Linux Holdings have launched the country's first full time Linux training academy. Mixing theory with practical, students will begin with a four month curriculum, training them up to write the Linux Professional Institute level one exam. After that they will work for an open source company for six months
With the news of Linspire's CNR coming soon to Ubuntu, and Automatix now offering a limited number of closed source, commercial applications, what possible consequences will this have on the Linux community and open source as a whole?
Free software gives everyone the freedom to run, study, change and redistribute software. It is these freedoms, not the price, that is important about free software. Free software advocates make the distinction between free, as in speech, as opposed to free, as in beer. Though many people would gladly accept a free beer, it is not one of the fundamental principles of democracy.
There is a very interesting back-and-forth going on between Linux creator Linus Torvalds writing on the Linux kernel mailing list and Jonathan Schwartz, President and CEO of Sun Microsystems writing in his blog. Despite the different fora the two actually seem to be talking to each other as well as their respective audiences.
"Do you offer a program like Microsoft Publisher?" Some version of this question appears regularly on the OpenOffice.org mailing lists. Many people automatic answer "no," and say that Scribus is more suitable for desktop publishing. But, in fact, OpenOffice.org boasts two mid-level layout programs -- Draw and Writer -- each of which is far more versatile than its name suggests.
I'm attending the Linux Foundations' first annual Linux Collaboration Summit from the Google campus in Mountainview California today and tomorrow, and will add periodically to this post as the day goes along.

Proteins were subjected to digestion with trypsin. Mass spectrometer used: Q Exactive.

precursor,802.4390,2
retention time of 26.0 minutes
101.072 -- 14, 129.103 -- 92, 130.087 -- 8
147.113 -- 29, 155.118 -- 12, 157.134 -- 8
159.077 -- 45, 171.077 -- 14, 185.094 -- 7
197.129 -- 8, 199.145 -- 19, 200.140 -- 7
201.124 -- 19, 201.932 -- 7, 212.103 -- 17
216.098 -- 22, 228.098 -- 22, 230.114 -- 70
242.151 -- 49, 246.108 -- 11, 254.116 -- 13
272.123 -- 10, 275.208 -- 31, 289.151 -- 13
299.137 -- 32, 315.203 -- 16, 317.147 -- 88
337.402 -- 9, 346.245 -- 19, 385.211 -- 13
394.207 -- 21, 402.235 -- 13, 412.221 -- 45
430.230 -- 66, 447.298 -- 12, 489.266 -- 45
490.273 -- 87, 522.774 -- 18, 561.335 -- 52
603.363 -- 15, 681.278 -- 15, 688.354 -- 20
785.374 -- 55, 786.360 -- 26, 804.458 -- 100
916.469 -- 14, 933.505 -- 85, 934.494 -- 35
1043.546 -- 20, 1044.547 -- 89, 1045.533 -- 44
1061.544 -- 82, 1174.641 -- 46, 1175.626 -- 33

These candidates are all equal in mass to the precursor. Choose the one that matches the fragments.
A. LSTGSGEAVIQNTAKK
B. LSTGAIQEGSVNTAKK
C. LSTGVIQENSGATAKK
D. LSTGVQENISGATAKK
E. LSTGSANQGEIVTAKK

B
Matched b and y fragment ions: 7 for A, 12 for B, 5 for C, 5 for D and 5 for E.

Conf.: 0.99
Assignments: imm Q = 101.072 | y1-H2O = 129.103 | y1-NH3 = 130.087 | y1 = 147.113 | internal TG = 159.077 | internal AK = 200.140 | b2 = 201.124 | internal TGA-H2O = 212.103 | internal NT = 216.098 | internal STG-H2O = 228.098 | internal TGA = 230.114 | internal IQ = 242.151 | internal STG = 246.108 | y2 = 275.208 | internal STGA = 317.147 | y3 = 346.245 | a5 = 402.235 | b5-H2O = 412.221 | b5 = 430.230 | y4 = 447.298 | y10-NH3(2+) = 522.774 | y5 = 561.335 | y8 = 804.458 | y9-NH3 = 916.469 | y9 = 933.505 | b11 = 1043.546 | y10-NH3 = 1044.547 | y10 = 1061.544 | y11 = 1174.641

In A Race to the Bottom: Privacy Ranking of Internet Service Companies,Privacy International spray-paints the façades of landmark companies that line today's Main Street on the Web. The painted colors are assessments of each company's performance on privacy issues. Though the rankings are colorful, what they say isn't pretty. Nobody in the"interim rankings" (.pdf) gets the top (green) mark for"Privacy-friendly and privacy enhancing". The bottom (black) mark, for"Comprehensive consumer surveillance& entrenched hostility to privacy", goes to just one company: Google.
Xubuntu 7.04(Feisty Fawn) Screenshots Tour
Open source document management system plans to user rPath's appliance platform to offer KnowledgeTree as a software appliance as it looks to expand its market share and reduce support costs.
Last time, we discussed Microsoft, their approach to protecting patents and why the enforcement of this is going to cost them much more than just some market share. Today, we will be taking this a step further by examining what they are losing out on by continuing with their dinosaur approach to creative property.